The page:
A University of Cambridge study, which set out to investigate DNA methylation in the human heart and the 'missing link' between our lifestyle and our health, has now mapped the link in detail across the entire human genome.
The new data collected greatly benefits a field that is still in its scientific infancy and is a significant leap ahead of where the researchers were, even 18 months ago.
Researcher Roger Foo explains: "By going wider and scanning the genome in greater detail this time - we now have a clear picture of the 'fingerprint' of the missing link, where and how epigenetics in heart failure may be changed and the parts of the genome where diet or environment or other external factors may affect outcomes."
The study originally began investigating the differences in DNA methylation found in the human heart. Researchers compared data from a small number of people with end-stage cardiomyopathy who were undergoing heart transplantation, and the healthy hearts of age-matched victims of road traffic accidents.
DNA methylation leaves indicators, or "marks", on the genome and there is evidence that these "marks" are strongly influenced by external factors such as the environment and diet. The researchers have found that this process is different in diseased and normal hearts. Linking all these things together suggest this may be the "missing link" between environmental factors and heart failure.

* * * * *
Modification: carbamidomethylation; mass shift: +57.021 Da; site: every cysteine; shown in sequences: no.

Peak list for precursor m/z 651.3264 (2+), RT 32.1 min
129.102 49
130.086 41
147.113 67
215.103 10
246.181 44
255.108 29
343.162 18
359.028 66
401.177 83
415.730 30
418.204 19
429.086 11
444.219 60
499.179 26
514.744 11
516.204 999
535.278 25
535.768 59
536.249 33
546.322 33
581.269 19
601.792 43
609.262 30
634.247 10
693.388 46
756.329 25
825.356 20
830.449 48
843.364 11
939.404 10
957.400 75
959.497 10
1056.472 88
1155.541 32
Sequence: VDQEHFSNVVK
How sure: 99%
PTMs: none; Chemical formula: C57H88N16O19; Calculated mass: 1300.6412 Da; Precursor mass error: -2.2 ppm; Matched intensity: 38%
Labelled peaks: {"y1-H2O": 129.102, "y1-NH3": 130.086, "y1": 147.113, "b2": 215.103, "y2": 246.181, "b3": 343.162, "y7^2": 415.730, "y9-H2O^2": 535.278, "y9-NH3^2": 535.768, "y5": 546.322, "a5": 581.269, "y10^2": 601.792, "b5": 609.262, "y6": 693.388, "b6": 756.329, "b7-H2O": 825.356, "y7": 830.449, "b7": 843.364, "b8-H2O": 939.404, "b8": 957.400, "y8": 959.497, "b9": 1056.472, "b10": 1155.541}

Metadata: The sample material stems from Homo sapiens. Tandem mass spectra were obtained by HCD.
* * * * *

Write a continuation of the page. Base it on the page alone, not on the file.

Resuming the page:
The findings deepen our understanding of the genetic changes that can lead to heart disease and how these can be influenced by our diet and our environment. The findings can potentially open new ways of identifying, managing and treating heart disease.
The DNA that makes up our genes is made up of four "bases" or nucleotides cytosine, guanine, adenine and thymie, often abbreviated to C, G, A and T. DNA methylation is the addition of a methyl group (CH3) to cytosine.
When added to cytosine, the methy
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University of Cambridge